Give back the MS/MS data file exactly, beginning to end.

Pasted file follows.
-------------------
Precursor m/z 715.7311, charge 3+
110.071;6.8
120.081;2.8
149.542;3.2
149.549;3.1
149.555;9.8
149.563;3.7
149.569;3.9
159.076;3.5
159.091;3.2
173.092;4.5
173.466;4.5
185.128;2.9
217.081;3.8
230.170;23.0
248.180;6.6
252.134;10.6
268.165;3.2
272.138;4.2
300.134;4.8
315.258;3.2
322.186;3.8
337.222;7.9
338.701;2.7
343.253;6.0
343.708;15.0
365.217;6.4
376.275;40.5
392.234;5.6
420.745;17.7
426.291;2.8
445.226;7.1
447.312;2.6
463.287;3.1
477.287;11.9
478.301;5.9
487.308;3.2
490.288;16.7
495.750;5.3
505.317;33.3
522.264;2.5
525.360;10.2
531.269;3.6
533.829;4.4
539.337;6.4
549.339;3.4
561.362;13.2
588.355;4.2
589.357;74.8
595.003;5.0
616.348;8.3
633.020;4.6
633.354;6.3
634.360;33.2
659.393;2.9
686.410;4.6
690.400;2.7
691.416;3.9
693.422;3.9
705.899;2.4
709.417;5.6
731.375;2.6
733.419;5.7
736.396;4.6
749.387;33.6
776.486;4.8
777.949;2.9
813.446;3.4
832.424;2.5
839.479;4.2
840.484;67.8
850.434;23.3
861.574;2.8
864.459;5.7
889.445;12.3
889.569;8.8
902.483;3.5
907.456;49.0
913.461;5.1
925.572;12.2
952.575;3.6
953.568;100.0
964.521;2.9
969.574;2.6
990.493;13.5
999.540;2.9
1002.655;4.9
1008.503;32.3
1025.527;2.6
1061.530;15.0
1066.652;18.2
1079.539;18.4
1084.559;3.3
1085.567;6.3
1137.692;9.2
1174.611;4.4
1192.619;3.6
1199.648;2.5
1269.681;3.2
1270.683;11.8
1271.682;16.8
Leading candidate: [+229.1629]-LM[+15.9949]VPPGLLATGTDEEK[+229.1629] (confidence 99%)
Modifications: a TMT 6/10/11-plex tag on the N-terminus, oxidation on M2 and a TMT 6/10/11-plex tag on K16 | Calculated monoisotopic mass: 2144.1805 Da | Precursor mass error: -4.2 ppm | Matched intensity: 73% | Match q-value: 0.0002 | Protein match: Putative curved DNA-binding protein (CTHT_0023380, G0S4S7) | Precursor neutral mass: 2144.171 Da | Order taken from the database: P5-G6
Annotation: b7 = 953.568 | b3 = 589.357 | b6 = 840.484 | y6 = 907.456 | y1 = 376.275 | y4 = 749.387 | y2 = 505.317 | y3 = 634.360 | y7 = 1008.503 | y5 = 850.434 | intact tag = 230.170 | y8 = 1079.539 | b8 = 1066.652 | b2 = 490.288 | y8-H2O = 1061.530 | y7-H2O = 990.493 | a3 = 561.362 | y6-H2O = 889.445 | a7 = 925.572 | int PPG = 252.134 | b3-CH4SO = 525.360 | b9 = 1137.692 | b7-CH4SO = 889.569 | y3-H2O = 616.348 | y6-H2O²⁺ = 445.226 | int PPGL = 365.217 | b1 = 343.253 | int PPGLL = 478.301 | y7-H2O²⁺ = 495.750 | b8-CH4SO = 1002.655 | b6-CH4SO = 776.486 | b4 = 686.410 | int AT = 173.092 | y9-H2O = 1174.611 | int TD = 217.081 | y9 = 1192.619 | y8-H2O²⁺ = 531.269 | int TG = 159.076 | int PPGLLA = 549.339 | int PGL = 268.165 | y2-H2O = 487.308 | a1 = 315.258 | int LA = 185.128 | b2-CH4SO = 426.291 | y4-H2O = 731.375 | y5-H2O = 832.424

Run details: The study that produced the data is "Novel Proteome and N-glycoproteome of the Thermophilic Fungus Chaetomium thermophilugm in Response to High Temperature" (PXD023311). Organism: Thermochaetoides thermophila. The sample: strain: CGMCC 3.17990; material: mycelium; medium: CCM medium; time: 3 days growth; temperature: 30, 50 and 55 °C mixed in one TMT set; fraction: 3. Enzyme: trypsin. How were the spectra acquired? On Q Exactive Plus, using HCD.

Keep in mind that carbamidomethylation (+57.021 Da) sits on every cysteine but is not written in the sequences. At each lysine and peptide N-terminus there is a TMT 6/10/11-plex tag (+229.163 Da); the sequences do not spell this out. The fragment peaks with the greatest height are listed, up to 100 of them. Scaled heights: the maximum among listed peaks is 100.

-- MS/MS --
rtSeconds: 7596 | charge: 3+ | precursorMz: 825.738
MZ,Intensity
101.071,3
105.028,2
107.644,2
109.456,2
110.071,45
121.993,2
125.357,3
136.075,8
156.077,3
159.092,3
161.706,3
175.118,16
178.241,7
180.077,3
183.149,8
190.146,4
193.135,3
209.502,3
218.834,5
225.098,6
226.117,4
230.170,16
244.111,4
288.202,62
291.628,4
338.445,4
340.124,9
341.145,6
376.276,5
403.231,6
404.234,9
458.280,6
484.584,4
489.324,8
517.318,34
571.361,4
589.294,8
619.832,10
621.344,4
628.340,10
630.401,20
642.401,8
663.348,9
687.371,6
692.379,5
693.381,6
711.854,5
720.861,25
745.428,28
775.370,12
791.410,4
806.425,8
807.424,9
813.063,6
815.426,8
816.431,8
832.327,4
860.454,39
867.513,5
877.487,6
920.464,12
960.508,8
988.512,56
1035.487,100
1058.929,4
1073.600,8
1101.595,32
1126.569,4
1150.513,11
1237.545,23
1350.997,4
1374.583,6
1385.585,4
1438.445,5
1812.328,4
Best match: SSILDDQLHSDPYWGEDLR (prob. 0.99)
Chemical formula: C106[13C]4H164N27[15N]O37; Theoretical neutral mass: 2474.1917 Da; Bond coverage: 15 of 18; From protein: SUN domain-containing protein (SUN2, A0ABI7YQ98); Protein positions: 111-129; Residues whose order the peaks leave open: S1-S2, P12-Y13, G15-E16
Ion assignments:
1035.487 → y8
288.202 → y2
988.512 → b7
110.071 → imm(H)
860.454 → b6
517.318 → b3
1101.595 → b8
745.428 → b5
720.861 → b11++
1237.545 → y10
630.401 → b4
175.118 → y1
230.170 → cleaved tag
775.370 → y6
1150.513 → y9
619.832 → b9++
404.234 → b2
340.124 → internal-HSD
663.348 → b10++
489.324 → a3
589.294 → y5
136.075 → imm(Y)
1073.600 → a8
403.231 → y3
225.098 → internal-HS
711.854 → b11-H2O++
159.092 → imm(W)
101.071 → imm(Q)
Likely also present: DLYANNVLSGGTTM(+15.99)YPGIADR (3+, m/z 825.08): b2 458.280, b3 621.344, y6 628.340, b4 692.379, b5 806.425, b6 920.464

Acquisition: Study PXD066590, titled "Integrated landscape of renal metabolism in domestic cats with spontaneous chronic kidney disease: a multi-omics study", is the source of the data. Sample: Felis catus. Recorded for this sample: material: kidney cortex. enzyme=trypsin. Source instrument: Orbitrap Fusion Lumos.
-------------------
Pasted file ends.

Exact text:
Precursor m/z 715.7311, charge 3+
110.071;6.8
120.081;2.8
149.542;3.2
149.549;3.1
149.555;9.8
149.563;3.7
149.569;3.9
159.076;3.5
159.091;3.2
173.092;4.5
173.466;4.5
185.128;2.9
217.081;3.8
230.170;23.0
248.180;6.6
252.134;10.6
268.165;3.2
272.138;4.2
300.134;4.8
315.258;3.2
322.186;3.8
337.222;7.9
338.701;2.7
343.253;6.0
343.708;15.0
365.217;6.4
376.275;40.5
392.234;5.6
420.745;17.7
426.291;2.8
445.226;7.1
447.312;2.6
463.287;3.1
477.287;11.9
478.301;5.9
487.308;3.2
490.288;16.7
495.750;5.3
505.317;33.3
522.264;2.5
525.360;10.2
531.269;3.6
533.829;4.4
539.337;6.4
549.339;3.4
561.362;13.2
588.355;4.2
589.357;74.8
595.003;5.0
616.348;8.3
633.020;4.6
633.354;6.3
634.360;33.2
659.393;2.9
686.410;4.6
690.400;2.7
691.416;3.9
693.422;3.9
705.899;2.4
709.417;5.6
731.375;2.6
733.419;5.7
736.396;4.6
749.387;33.6
776.486;4.8
777.949;2.9
813.446;3.4
832.424;2.5
839.479;4.2
840.484;67.8
850.434;23.3
861.574;2.8
864.459;5.7
889.445;12.3
889.569;8.8
902.483;3.5
907.456;49.0
913.461;5.1
925.572;12.2
952.575;3.6
953.568;100.0
964.521;2.9
969.574;2.6
990.493;13.5
999.540;2.9
1002.655;4.9
1008.503;32.3
1025.527;2.6
1061.530;15.0
1066.652;18.2
1079.539;18.4
1084.559;3.3
1085.567;6.3
1137.692;9.2
1174.611;4.4
1192.619;3.6
1199.648;2.5
1269.681;3.2
1270.683;11.8
1271.682;16.8
Leading candidate: [+229.1629]-LM[+15.9949]VPPGLLATGTDEEK[+229.1629] (confidence 99%)
Modifications: a TMT 6/10/11-plex tag on the N-terminus, oxidation on M2 and a TMT 6/10/11-plex tag on K16 | Calculated monoisotopic mass: 2144.1805 Da | Precursor mass error: -4.2 ppm | Matched intensity: 73% | Match q-value: 0.0002 | Protein match: Putative curved DNA-binding protein (CTHT_0023380, G0S4S7) | Precursor neutral mass: 2144.171 Da | Order taken from the database: P5-G6
Annotation: b7 = 953.568 | b3 = 589.357 | b6 = 840.484 | y6 = 907.456 | y1 = 376.275 | y4 = 749.387 | y2 = 505.317 | y3 = 634.360 | y7 = 1008.503 | y5 = 850.434 | intact tag = 230.170 | y8 = 1079.539 | b8 = 1066.652 | b2 = 490.288 | y8-H2O = 1061.530 | y7-H2O = 990.493 | a3 = 561.362 | y6-H2O = 889.445 | a7 = 925.572 | int PPG = 252.134 | b3-CH4SO = 525.360 | b9 = 1137.692 | b7-CH4SO = 889.569 | y3-H2O = 616.348 | y6-H2O²⁺ = 445.226 | int PPGL = 365.217 | b1 = 343.253 | int PPGLL = 478.301 | y7-H2O²⁺ = 495.750 | b8-CH4SO = 1002.655 | b6-CH4SO = 776.486 | b4 = 686.410 | int AT = 173.092 | y9-H2O = 1174.611 | int TD = 217.081 | y9 = 1192.619 | y8-H2O²⁺ = 531.269 | int TG = 159.076 | int PPGLLA = 549.339 | int PGL = 268.165 | y2-H2O = 487.308 | a1 = 315.258 | int LA = 185.128 | b2-CH4SO = 426.291 | y4-H2O = 731.375 | y5-H2O = 832.424

Run details: The study that produced the data is "Novel Proteome and N-glycoproteome of the Thermophilic Fungus Chaetomium thermophilugm in Response to High Temperature" (PXD023311). Organism: Thermochaetoides thermophila. The sample: strain: CGMCC 3.17990; material: mycelium; medium: CCM medium; time: 3 days growth; temperature: 30, 50 and 55 °C mixed in one TMT set; fraction: 3. Enzyme: trypsin. How were the spectra acquired? On Q Exactive Plus, using HCD.

Keep in mind that carbamidomethylation (+57.021 Da) sits on every cysteine but is not written in the sequences. At each lysine and peptide N-terminus there is a TMT 6/10/11-plex tag (+229.163 Da); the sequences do not spell this out. The fragment peaks with the greatest height are listed, up to 100 of them. Scaled heights: the maximum among listed peaks is 100.

-- MS/MS --
rtSeconds: 7596 | charge: 3+ | precursorMz: 825.738
MZ,Intensity
101.071,3
105.028,2
107.644,2
109.456,2
110.071,45
121.993,2
125.357,3
136.075,8
156.077,3
159.092,3
161.706,3
175.118,16
178.241,7
180.077,3
183.149,8
190.146,4
193.135,3
209.502,3
218.834,5
225.098,6
226.117,4
230.170,16
244.111,4
288.202,62
291.628,4
338.445,4
340.124,9
341.145,6
376.276,5
403.231,6
404.234,9
458.280,6
484.584,4
489.324,8
517.318,34
571.361,4
589.294,8
619.832,10
621.344,4
628.340,10
630.401,20
642.401,8
663.348,9
687.371,6
692.379,5
693.381,6
711.854,5
720.861,25
745.428,28
775.370,12
791.410,4
806.425,8
807.424,9
813.063,6
815.426,8
816.431,8
832.327,4
860.454,39
867.513,5
877.487,6
920.464,12
960.508,8
988.512,56
1035.487,100
1058.929,4
1073.600,8
1101.595,32
1126.569,4
1150.513,11
1237.545,23
1350.997,4
1374.583,6
1385.585,4
1438.445,5
1812.328,4
Best match: SSILDDQLHSDPYWGEDLR (prob. 0.99)
Chemical formula: C106[13C]4H164N27[15N]O37; Theoretical neutral mass: 2474.1917 Da; Bond coverage: 15 of 18; From protein: SUN domain-containing protein (SUN2, A0ABI7YQ98); Protein positions: 111-129; Residues whose order the peaks leave open: S1-S2, P12-Y13, G15-E16
Ion assignments:
1035.487 → y8
288.202 → y2
988.512 → b7
110.071 → imm(H)
860.454 → b6
517.318 → b3
1101.595 → b8
745.428 → b5
720.861 → b11++
1237.545 → y10
630.401 → b4
175.118 → y1
230.170 → cleaved tag
775.370 → y6
1150.513 → y9
619.832 → b9++
404.234 → b2
340.124 → internal-HSD
663.348 → b10++
489.324 → a3
589.294 → y5
136.075 → imm(Y)
1073.600 → a8
403.231 → y3
225.098 → internal-HS
711.854 → b11-H2O++
159.092 → imm(W)
101.071 → imm(Q)
Likely also present: DLYANNVLSGGTTM(+15.99)YPGIADR (3+, m/z 825.08): b2 458.280, b3 621.344, y6 628.340, b4 692.379, b5 806.425, b6 920.464

Acquisition: Study PXD066590, titled "Integrated landscape of renal metabolism in domestic cats with spontaneous chronic kidney disease: a multi-omics study", is the source of the data. Sample: Felis catus. Recorded for this sample: material: kidney cortex. enzyme=trypsin. Source instrument: Orbitrap Fusion Lumos.